Yen dropped notably overnight and stays pressured in Asian session with markets back in risk-on mode. NASDAQ closed at new record high while DOW and S&P 500 also gained. Major Asian indexes follow with solid gains in Hong Kong. Dollar also extended this week’s retreat but losses are so far limited. Meanwhile, commodity currencies are extending recovery too.
Technically, USD/JPY’s breach of 110.81 resistance suggests resumption of the choppy rise from 107.47 towards 110.95 high. GBP/JPY’s break of 154.10 resistance suggests that correction from 156.05 has completed at 151.28 already. Similarly, EUR/JPY is heading back towards 132.63 resistance and break will align the outlook with GBP/JPY. Also, break of 83.95 resistance in AUD/JPY will also suggest completion of correction from 85.78.
In Asia, Nikkei is up 0.03%. Hong Kong HSI is up 1.46%. China Shanghai SSE is up 0.46%. Singapore Strait Times is up 0.56%. Japan 10-year JGB yield is down -0.0007 at 0.054. Overnight, DOW rose 0.20%. S&P 500 rose 0.51%. NASDAQ rose 0.79% to 14253, new record. 10-year yield dropped -0.012 to 1.472.
Fed Powell not expecting 1970s style inflation to happen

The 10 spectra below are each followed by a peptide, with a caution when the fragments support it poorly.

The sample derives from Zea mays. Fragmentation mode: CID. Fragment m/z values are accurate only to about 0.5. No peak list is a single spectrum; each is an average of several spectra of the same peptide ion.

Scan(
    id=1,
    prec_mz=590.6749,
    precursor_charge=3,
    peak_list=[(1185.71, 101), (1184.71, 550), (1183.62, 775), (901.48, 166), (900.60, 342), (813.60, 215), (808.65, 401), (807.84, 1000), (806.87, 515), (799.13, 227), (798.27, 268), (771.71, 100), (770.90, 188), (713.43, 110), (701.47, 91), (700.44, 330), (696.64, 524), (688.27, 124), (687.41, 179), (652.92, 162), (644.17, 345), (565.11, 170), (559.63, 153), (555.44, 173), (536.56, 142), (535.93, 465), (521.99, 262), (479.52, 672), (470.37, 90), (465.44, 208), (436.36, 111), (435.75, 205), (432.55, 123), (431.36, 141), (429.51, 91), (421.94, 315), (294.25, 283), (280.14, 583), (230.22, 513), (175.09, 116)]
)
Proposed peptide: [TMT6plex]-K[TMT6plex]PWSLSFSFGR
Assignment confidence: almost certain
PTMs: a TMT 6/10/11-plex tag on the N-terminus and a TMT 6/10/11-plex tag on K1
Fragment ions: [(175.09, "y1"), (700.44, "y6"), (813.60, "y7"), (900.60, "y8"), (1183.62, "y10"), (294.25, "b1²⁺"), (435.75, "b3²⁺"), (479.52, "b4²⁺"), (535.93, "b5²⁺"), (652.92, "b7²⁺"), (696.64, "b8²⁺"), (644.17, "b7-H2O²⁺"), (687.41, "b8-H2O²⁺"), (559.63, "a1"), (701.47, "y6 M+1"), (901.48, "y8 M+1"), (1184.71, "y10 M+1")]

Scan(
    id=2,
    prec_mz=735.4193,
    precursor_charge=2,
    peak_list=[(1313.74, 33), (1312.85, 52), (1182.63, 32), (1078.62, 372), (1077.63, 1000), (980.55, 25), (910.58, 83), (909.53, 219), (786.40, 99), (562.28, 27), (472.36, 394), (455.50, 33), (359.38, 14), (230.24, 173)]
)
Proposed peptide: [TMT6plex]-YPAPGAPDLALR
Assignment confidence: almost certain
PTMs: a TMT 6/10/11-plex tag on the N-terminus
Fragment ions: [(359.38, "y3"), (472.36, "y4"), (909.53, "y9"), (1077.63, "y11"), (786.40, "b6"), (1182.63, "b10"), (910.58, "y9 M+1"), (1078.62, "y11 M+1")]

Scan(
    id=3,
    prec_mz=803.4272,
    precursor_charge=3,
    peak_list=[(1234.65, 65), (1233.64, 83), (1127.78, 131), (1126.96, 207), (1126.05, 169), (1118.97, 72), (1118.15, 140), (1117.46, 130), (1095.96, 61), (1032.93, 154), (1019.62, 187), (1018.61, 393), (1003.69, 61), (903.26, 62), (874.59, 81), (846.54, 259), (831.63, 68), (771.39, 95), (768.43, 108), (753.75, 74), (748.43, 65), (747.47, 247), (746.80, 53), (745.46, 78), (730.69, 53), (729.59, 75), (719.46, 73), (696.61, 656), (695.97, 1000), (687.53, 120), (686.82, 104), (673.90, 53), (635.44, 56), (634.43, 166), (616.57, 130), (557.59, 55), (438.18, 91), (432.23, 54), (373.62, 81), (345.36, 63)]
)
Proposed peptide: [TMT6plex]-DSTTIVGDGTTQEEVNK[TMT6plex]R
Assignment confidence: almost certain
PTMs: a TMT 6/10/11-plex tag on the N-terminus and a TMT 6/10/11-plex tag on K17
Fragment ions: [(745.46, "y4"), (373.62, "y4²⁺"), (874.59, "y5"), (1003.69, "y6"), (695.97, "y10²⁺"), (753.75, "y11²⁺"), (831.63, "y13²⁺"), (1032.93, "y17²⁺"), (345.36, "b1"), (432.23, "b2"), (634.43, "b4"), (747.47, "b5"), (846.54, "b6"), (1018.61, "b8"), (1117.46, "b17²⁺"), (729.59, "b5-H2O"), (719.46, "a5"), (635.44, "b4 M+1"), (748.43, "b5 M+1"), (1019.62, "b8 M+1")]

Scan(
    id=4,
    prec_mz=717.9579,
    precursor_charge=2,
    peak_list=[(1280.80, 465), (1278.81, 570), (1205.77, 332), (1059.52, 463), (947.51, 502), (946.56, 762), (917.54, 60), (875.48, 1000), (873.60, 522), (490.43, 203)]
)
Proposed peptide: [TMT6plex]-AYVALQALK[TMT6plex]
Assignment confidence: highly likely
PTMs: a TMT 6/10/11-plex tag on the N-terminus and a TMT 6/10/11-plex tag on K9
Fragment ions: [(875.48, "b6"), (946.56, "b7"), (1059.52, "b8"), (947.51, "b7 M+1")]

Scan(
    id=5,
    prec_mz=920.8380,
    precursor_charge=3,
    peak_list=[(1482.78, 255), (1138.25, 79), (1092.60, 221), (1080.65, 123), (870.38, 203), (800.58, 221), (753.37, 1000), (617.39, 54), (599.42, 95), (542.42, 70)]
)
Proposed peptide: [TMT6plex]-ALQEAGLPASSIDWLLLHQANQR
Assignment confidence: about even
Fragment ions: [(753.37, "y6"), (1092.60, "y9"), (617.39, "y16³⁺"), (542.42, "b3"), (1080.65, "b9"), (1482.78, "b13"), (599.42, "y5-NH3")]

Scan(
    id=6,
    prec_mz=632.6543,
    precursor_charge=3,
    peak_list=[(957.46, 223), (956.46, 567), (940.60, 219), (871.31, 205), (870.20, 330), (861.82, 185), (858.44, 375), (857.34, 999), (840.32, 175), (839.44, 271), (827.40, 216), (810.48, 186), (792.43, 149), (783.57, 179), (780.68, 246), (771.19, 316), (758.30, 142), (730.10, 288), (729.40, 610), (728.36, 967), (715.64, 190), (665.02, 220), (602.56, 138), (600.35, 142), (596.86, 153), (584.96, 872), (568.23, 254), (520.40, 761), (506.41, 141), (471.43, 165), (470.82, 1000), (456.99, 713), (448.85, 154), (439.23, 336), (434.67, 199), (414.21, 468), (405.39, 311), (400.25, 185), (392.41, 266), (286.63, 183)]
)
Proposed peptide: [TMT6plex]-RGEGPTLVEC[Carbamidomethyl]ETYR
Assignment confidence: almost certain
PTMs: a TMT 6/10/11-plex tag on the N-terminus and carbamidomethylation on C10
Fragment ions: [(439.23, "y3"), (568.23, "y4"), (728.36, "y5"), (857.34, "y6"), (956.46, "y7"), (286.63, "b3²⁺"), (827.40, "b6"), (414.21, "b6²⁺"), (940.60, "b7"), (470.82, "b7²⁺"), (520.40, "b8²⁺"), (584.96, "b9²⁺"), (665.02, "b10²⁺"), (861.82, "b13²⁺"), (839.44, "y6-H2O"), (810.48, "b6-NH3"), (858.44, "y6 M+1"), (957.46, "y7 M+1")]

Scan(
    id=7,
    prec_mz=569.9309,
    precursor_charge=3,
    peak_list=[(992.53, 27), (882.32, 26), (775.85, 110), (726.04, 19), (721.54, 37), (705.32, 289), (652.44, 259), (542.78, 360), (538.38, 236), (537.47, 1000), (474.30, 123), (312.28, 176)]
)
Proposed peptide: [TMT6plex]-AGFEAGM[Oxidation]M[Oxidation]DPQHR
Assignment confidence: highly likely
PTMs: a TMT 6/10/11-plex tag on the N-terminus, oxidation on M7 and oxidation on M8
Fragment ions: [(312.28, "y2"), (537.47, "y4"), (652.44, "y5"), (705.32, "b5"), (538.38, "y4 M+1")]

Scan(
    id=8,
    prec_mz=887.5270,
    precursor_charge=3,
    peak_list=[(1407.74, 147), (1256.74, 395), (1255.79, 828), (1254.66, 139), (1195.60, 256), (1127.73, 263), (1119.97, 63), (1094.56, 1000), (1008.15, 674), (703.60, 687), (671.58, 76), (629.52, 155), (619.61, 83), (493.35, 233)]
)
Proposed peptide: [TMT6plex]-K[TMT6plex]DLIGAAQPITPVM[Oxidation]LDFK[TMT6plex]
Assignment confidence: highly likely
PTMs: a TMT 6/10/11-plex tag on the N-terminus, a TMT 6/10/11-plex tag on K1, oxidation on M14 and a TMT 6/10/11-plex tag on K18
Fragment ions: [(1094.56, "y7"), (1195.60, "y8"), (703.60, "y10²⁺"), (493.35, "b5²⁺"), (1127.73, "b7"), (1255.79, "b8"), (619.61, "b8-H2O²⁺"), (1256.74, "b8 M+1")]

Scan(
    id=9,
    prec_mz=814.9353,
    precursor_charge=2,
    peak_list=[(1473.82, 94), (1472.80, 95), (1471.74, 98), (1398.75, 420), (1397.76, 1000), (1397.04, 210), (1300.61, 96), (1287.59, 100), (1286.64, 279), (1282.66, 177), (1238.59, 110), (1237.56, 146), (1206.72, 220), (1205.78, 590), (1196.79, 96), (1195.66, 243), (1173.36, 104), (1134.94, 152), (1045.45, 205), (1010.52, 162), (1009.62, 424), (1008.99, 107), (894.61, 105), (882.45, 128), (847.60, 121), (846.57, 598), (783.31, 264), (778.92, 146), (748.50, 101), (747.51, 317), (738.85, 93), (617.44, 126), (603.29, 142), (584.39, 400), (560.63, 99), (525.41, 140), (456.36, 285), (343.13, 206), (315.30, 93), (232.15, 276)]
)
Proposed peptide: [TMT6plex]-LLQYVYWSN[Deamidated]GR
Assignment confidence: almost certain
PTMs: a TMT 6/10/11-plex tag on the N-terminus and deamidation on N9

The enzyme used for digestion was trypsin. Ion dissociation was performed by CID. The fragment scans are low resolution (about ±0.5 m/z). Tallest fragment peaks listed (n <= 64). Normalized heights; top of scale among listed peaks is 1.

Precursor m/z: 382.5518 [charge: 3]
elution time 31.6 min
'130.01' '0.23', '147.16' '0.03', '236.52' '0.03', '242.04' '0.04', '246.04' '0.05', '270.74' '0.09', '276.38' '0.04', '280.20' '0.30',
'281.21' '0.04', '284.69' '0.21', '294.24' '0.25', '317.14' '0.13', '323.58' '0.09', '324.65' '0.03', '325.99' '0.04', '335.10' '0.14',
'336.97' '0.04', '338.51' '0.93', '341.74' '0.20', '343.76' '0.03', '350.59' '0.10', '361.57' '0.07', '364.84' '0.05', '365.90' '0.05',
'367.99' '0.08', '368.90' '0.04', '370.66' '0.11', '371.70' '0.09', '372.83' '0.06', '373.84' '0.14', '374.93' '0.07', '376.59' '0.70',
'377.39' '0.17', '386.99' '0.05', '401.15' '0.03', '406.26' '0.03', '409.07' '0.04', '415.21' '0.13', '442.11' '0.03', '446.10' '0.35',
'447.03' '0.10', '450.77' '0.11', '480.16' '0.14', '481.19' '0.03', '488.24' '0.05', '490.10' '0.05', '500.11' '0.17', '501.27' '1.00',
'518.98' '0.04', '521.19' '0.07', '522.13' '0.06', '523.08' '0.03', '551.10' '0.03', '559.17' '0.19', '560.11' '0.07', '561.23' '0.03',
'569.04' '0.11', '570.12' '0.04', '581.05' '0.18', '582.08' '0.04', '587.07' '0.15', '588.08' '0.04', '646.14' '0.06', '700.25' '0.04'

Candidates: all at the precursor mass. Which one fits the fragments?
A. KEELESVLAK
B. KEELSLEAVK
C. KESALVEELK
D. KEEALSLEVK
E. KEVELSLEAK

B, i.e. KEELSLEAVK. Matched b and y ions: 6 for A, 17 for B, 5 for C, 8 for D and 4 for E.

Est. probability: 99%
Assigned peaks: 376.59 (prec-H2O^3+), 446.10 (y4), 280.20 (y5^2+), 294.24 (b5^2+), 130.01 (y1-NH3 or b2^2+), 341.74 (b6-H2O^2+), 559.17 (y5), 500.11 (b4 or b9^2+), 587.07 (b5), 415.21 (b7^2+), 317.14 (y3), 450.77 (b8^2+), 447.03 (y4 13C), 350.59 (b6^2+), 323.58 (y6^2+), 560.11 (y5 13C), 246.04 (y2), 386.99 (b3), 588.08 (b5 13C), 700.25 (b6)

Fed Chair Jerome Powell insisted in a House panel hearing that “we will not raise interest rates preemptively because we fear the possible onset of inflation.” Instead, “we will wait for evidence of actual inflation or other imbalances.” He reiterated that the transitory factors that pushed up inflation should “resolve themselves” in the coming months. And, “they don’t speak to a broadly tight economy and to the kinds of things that have led to higher inflation over time.”
“I will say that these effects have been larger than we expected, and they may turn out to be more persistent than we have expected,” he explained. “But the incoming data are very consistent with the view that these are factors that will wane over time, and inflation will then move down toward our goals and we’ll be monitoring that carefully.”
“You have a central bank that’s committed to price stability and has defined what price stability is and is strongly prepared to use its tools to keep us around 2% inflation,” he said. “All of these things suggest to me that an episode like what we saw in the 1970s … I don’t expect anything like that to happen.”
Australia goods export hits new record, led by China and Hong Kong